5. MILWFan

    MILWFan New Member

    Thanks David - that's the info I was looking for and what I thought. My main concern is avoiding mechanical wear and tear, so I guess I'll have to do some speed trials to try to match the locos up the best that I can, or avoid the consist idea until I go with DCC.

    appreciate the info!! :)

  6. Gavin Miller

    Gavin Miller Member


    I'm with you. I like long trains with several lashed-up locos on the front.

    But I have learned that the only way to do this successfully is to use locos of the same make together. For example, all Katos or all Life Like but not a mix of the two. Kato locos will more closely match each other's speeds (if one is slightly faster, put it on the front so you don't get the "bashing" effect as it is trying to push from behind).

    Caution with the latest Atlas releases. I believe they have responded to market pressure and geared them slower, so Old-Atlas/New-Atlas will also be a problem.

    Here's a pic of four of my Katos (2 x SD45, 2 x C30-7) hauling a long container train over a bridge on our local NTRAK club layout.

    Attached Files:

  7. billk

    billk Active Member

    "Where there's a will, there's a way."

    Keep in mind that model RRers have been running lash-ups, double headers, etc., long before the advent of DCC (and will be long after it's demise).

    There's more than one way to do almost anything. Debating the way is one of the more pointless exercises in existence.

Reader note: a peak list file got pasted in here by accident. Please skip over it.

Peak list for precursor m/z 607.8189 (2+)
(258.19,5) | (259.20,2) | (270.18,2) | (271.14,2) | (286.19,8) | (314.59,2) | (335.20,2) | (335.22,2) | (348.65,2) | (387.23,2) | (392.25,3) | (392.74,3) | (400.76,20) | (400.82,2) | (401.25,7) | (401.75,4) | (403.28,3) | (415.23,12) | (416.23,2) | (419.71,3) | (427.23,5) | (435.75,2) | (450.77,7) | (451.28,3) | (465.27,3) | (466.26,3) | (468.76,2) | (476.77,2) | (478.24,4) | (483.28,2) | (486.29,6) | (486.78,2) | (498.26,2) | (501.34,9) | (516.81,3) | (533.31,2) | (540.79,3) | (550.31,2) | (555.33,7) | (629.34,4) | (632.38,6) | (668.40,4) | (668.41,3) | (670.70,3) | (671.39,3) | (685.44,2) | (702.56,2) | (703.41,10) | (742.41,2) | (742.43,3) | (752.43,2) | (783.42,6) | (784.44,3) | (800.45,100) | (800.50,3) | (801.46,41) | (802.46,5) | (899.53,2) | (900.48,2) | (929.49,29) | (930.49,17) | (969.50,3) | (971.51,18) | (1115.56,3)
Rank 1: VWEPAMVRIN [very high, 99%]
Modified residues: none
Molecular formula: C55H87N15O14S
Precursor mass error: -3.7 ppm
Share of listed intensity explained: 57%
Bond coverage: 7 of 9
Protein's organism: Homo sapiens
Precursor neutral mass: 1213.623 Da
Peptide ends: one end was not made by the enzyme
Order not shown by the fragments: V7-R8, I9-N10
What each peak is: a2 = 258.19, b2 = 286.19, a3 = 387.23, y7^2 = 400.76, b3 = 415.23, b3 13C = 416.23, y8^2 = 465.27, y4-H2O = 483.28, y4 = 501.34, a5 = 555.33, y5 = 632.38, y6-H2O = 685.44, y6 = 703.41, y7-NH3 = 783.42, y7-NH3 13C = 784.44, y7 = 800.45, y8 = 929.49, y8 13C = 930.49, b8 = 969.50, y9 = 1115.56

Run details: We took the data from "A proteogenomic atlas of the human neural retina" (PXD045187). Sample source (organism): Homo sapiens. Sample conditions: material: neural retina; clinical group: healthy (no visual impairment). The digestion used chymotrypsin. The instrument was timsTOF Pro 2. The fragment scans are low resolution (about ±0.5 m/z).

8. MILWFan

    MILWFan New Member

    Gavin; that is a great looking photo - just the kind of thing I like! Here's another newbie question - the fourth unit is running long hood forward - what do you need to do with the wiring to accomplish this - reverse the polarity I would think?

    Haven't done that type of thing, so is it quite simple on most units? any how to's you can point me to?

    Thank you!
  9. Gavin Miller

    Gavin Miller Member


    The direction of travel on the tracks is determined by the polarity of the rails, not which way the loco happens to be facing.

    Thus you can put two different locos on the track back-to-back, turn up the throttle and both will move in the same direction.

    This can be demonstrated even with just one loco by running it
    along the track (say) "westbound". Then stop. Lift it off the rails and rerail it in the opposite direction. Turn the throttle up. It still runs "westbound". The only way it will reverse direction and run "eastbound" is if you flip the reversing switch on your throttle. EVERY loco you put on the track together will run in the same direction.

    Kind regards
  10. Vic